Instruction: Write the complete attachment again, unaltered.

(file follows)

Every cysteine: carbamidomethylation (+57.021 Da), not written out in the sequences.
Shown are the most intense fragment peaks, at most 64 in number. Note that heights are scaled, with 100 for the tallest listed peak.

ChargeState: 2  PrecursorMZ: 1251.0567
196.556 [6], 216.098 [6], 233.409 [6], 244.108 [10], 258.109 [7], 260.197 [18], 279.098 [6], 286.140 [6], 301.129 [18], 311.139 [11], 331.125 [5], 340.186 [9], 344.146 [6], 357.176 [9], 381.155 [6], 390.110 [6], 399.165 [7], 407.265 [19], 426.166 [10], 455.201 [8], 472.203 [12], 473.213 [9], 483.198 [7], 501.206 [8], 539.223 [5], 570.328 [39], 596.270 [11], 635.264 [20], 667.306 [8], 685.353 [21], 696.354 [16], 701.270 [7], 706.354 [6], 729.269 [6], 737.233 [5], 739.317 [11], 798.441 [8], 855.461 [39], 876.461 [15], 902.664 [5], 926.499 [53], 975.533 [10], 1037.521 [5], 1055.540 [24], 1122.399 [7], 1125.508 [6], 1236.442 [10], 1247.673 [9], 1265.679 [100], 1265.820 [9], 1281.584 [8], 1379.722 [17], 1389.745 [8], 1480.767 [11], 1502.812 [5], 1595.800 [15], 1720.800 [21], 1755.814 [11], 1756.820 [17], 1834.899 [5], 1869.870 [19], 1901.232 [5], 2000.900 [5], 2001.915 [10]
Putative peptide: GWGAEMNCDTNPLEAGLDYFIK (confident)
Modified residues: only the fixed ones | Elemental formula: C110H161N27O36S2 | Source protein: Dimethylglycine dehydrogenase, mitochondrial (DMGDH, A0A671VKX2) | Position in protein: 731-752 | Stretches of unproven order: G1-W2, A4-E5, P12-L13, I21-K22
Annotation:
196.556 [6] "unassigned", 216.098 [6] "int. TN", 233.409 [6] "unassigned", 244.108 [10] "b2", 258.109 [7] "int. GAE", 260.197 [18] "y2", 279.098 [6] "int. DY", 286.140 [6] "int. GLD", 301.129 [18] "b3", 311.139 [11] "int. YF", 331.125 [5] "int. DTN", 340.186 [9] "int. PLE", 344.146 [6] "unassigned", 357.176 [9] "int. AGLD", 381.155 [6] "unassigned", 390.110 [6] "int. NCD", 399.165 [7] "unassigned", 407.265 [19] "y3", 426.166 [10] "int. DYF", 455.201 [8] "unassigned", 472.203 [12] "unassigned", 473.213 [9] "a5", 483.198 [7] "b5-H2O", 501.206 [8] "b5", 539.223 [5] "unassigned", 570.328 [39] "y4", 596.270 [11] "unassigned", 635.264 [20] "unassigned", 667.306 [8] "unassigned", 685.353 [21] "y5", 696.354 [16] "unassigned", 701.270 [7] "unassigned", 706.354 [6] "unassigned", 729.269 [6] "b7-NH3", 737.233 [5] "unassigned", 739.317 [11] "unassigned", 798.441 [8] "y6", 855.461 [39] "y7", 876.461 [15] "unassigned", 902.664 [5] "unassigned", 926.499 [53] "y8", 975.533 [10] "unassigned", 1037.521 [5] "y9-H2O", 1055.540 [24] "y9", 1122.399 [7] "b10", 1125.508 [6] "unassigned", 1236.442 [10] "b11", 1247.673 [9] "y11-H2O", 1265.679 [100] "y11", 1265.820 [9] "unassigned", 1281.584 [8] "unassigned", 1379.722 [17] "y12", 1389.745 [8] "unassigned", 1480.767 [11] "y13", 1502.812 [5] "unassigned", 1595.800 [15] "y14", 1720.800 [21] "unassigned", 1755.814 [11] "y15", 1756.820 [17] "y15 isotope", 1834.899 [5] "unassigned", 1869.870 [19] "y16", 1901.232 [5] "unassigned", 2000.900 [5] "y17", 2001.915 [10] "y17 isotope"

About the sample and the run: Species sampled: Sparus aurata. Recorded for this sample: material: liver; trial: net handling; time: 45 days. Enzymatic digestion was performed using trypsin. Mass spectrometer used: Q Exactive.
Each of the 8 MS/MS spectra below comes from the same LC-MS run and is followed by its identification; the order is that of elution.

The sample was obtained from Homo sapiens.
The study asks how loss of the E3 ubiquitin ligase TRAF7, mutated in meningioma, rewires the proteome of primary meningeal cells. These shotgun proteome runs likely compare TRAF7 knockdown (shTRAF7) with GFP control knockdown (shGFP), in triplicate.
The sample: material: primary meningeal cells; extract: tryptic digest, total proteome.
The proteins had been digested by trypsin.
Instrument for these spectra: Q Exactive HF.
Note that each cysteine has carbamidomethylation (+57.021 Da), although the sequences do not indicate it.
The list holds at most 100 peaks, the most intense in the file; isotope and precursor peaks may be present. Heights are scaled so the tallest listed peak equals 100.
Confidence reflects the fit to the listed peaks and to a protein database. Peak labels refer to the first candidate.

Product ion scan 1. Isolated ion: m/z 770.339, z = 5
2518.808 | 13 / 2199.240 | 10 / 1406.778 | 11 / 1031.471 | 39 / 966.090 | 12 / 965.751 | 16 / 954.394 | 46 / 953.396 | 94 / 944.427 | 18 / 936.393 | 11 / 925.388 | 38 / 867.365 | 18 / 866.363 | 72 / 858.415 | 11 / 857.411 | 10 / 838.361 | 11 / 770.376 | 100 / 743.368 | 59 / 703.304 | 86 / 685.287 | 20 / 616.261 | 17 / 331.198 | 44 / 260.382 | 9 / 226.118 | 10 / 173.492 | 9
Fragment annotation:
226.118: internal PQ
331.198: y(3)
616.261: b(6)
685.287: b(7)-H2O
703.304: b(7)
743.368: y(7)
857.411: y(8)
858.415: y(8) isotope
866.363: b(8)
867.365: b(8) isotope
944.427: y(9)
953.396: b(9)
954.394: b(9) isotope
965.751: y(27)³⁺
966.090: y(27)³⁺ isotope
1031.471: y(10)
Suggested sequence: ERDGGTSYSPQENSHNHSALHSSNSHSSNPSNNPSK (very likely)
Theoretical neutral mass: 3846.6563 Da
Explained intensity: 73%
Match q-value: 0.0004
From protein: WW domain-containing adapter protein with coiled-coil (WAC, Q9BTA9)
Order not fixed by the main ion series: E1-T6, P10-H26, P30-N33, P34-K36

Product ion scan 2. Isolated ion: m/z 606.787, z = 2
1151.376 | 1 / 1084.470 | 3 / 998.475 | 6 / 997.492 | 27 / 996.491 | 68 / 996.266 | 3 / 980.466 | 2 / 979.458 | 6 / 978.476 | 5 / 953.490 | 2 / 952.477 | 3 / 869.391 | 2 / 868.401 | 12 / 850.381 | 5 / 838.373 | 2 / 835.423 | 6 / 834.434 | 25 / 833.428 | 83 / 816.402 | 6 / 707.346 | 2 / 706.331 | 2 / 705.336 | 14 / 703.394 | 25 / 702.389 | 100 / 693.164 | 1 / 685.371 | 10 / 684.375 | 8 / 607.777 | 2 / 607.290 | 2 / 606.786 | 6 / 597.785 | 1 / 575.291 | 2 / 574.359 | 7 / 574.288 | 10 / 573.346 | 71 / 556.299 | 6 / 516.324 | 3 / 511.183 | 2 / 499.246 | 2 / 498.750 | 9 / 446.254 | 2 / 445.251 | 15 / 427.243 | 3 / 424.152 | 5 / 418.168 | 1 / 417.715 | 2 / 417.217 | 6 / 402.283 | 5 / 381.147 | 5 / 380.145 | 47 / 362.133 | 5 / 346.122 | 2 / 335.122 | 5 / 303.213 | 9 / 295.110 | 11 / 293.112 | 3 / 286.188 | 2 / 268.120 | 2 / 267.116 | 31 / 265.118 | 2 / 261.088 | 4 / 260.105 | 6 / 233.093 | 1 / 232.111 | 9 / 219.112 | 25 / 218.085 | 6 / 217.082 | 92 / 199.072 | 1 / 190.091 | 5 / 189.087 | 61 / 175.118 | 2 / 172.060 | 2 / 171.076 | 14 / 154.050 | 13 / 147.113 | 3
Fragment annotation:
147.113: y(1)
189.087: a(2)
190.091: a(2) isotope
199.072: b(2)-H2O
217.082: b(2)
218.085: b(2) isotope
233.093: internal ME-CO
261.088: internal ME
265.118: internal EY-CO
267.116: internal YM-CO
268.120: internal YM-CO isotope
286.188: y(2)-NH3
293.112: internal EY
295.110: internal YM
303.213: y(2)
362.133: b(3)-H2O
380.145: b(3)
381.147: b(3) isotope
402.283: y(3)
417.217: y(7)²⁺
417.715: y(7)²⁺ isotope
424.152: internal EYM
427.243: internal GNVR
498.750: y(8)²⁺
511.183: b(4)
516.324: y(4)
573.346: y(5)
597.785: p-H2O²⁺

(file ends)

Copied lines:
Every cysteine: carbamidomethylation (+57.021 Da), not written out in the sequences.
Shown are the most intense fragment peaks, at most 64 in number. Note that heights are scaled, with 100 for the tallest listed peak.

ChargeState: 2  PrecursorMZ: 1251.0567
196.556 [6], 216.098 [6], 233.409 [6], 244.108 [10], 258.109 [7], 260.197 [18], 279.098 [6], 286.140 [6], 301.129 [18], 311.139 [11], 331.125 [5], 340.186 [9], 344.146 [6], 357.176 [9], 381.155 [6], 390.110 [6], 399.165 [7], 407.265 [19], 426.166 [10], 455.201 [8], 472.203 [12], 473.213 [9], 483.198 [7], 501.206 [8], 539.223 [5], 570.328 [39], 596.270 [11], 635.264 [20], 667.306 [8], 685.353 [21], 696.354 [16], 701.270 [7], 706.354 [6], 729.269 [6], 737.233 [5], 739.317 [11], 798.441 [8], 855.461 [39], 876.461 [15], 902.664 [5], 926.499 [53], 975.533 [10], 1037.521 [5], 1055.540 [24], 1122.399 [7], 1125.508 [6], 1236.442 [10], 1247.673 [9], 1265.679 [100], 1265.820 [9], 1281.584 [8], 1379.722 [17], 1389.745 [8], 1480.767 [11], 1502.812 [5], 1595.800 [15], 1720.800 [21], 1755.814 [11], 1756.820 [17], 1834.899 [5], 1869.870 [19], 1901.232 [5], 2000.900 [5], 2001.915 [10]
Putative peptide: GWGAEMNCDTNPLEAGLDYFIK (confident)
Modified residues: only the fixed ones | Elemental formula: C110H161N27O36S2 | Source protein: Dimethylglycine dehydrogenase, mitochondrial (DMGDH, A0A671VKX2) | Position in protein: 731-752 | Stretches of unproven order: G1-W2, A4-E5, P12-L13, I21-K22
Annotation:
196.556 [6] "unassigned", 216.098 [6] "int. TN", 233.409 [6] "unassigned", 244.108 [10] "b2", 258.109 [7] "int. GAE", 260.197 [18] "y2", 279.098 [6] "int. DY", 286.140 [6] "int. GLD", 301.129 [18] "b3", 311.139 [11] "int. YF", 331.125 [5] "int. DTN", 340.186 [9] "int. PLE", 344.146 [6] "unassigned", 357.176 [9] "int. AGLD", 381.155 [6] "unassigned", 390.110 [6] "int. NCD", 399.165 [7] "unassigned", 407.265 [19] "y3", 426.166 [10] "int. DYF", 455.201 [8] "unassigned", 472.203 [12] "unassigned", 473.213 [9] "a5", 483.198 [7] "b5-H2O", 501.206 [8] "b5", 539.223 [5] "unassigned", 570.328 [39] "y4", 596.270 [11] "unassigned", 635.264 [20] "unassigned", 667.306 [8] "unassigned", 685.353 [21] "y5", 696.354 [16] "unassigned", 701.270 [7] "unassigned", 706.354 [6] "unassigned", 729.269 [6] "b7-NH3", 737.233 [5] "unassigned", 739.317 [11] "unassigned", 798.441 [8] "y6", 855.461 [39] "y7", 876.461 [15] "unassigned", 902.664 [5] "unassigned", 926.499 [53] "y8", 975.533 [10] "unassigned", 1037.521 [5] "y9-H2O", 1055.540 [24] "y9", 1122.399 [7] "b10", 1125.508 [6] "unassigned", 1236.442 [10] "b11", 1247.673 [9] "y11-H2O", 1265.679 [100] "y11", 1265.820 [9] "unassigned", 1281.584 [8] "unassigned", 1379.722 [17] "y12", 1389.745 [8] "unassigned", 1480.767 [11] "y13", 1502.812 [5] "unassigned", 1595.800 [15] "y14", 1720.800 [21] "unassigned", 1755.814 [11] "y15", 1756.820 [17] "y15 isotope", 1834.899 [5] "unassigned", 1869.870 [19] "y16", 1901.232 [5] "unassigned", 2000.900 [5] "y17", 2001.915 [10] "y17 isotope"

About the sample and the run: Species sampled: Sparus aurata. Recorded for this sample: material: liver; trial: net handling; time: 45 days. Enzymatic digestion was performed using trypsin. Mass spectrometer used: Q Exactive.
Each of the 8 MS/MS spectra below comes from the same LC-MS run and is followed by its identification; the order is that of elution.

The sample was obtained from Homo sapiens.
The study asks how loss of the E3 ubiquitin ligase TRAF7, mutated in meningioma, rewires the proteome of primary meningeal cells. These shotgun proteome runs likely compare TRAF7 knockdown (shTRAF7) with GFP control knockdown (shGFP), in triplicate.
The sample: material: primary meningeal cells; extract: tryptic digest, total proteome.
The proteins had been digested by trypsin.
Instrument for these spectra: Q Exactive HF.
Note that each cysteine has carbamidomethylation (+57.021 Da), although the sequences do not indicate it.
The list holds at most 100 peaks, the most intense in the file; isotope and precursor peaks may be present. Heights are scaled so the tallest listed peak equals 100.
Confidence reflects the fit to the listed peaks and to a protein database. Peak labels refer to the first candidate.

Product ion scan 1. Isolated ion: m/z 770.339, z = 5
2518.808 | 13 / 2199.240 | 10 / 1406.778 | 11 / 1031.471 | 39 / 966.090 | 12 / 965.751 | 16 / 954.394 | 46 / 953.396 | 94 / 944.427 | 18 / 936.393 | 11 / 925.388 | 38 / 867.365 | 18 / 866.363 | 72 / 858.415 | 11 / 857.411 | 10 / 838.361 | 11 / 770.376 | 100 / 743.368 | 59 / 703.304 | 86 / 685.287 | 20 / 616.261 | 17 / 331.198 | 44 / 260.382 | 9 / 226.118 | 10 / 173.492 | 9
Fragment annotation:
226.118: internal PQ
331.198: y(3)
616.261: b(6)
685.287: b(7)-H2O
703.304: b(7)
743.368: y(7)
857.411: y(8)
858.415: y(8) isotope
866.363: b(8)
867.365: b(8) isotope
944.427: y(9)
953.396: b(9)
954.394: b(9) isotope
965.751: y(27)³⁺
966.090: y(27)³⁺ isotope
1031.471: y(10)
Suggested sequence: ERDGGTSYSPQENSHNHSALHSSNSHSSNPSNNPSK (very likely)
Theoretical neutral mass: 3846.6563 Da
Explained intensity: 73%
Match q-value: 0.0004
From protein: WW domain-containing adapter protein with coiled-coil (WAC, Q9BTA9)
Order not fixed by the main ion series: E1-T6, P10-H26, P30-N33, P34-K36

Product ion scan 2. Isolated ion: m/z 606.787, z = 2
1151.376 | 1 / 1084.470 | 3 / 998.475 | 6 / 997.492 | 27 / 996.491 | 68 / 996.266 | 3 / 980.466 | 2 / 979.458 | 6 / 978.476 | 5 / 953.490 | 2 / 952.477 | 3 / 869.391 | 2 / 868.401 | 12 / 850.381 | 5 / 838.373 | 2 / 835.423 | 6 / 834.434 | 25 / 833.428 | 83 / 816.402 | 6 / 707.346 | 2 / 706.331 | 2 / 705.336 | 14 / 703.394 | 25 / 702.389 | 100 / 693.164 | 1 / 685.371 | 10 / 684.375 | 8 / 607.777 | 2 / 607.290 | 2 / 606.786 | 6 / 597.785 | 1 / 575.291 | 2 / 574.359 | 7 / 574.288 | 10 / 573.346 | 71 / 556.299 | 6 / 516.324 | 3 / 511.183 | 2 / 499.246 | 2 / 498.750 | 9 / 446.254 | 2 / 445.251 | 15 / 427.243 | 3 / 424.152 | 5 / 418.168 | 1 / 417.715 | 2 / 417.217 | 6 / 402.283 | 5 / 381.147 | 5 / 380.145 | 47 / 362.133 | 5 / 346.122 | 2 / 335.122 | 5 / 303.213 | 9 / 295.110 | 11 / 293.112 | 3 / 286.188 | 2 / 268.120 | 2 / 267.116 | 31 / 265.118 | 2 / 261.088 | 4 / 260.105 | 6 / 233.093 | 1 / 232.111 | 9 / 219.112 | 25 / 218.085 | 6 / 217.082 | 92 / 199.072 | 1 / 190.091 | 5 / 189.087 | 61 / 175.118 | 2 / 172.060 | 2 / 171.076 | 14 / 154.050 | 13 / 147.113 | 3
Fragment annotation:
147.113: y(1)
189.087: a(2)
190.091: a(2) isotope
199.072: b(2)-H2O
217.082: b(2)
218.085: b(2) isotope
233.093: internal ME-CO
261.088: internal ME
265.118: internal EY-CO
267.116: internal YM-CO
268.120: internal YM-CO isotope
286.188: y(2)-NH3
293.112: internal EY
295.110: internal YM
303.213: y(2)
362.133: b(3)-H2O
380.145: b(3)
381.147: b(3) isotope
402.283: y(3)
417.217: y(7)²⁺
417.715: y(7)²⁺ isotope
424.152: internal EYM
427.243: internal GNVR
498.750: y(8)²⁺
511.183: b(4)
516.324: y(4)
573.346: y(5)
597.785: p-H2O²⁺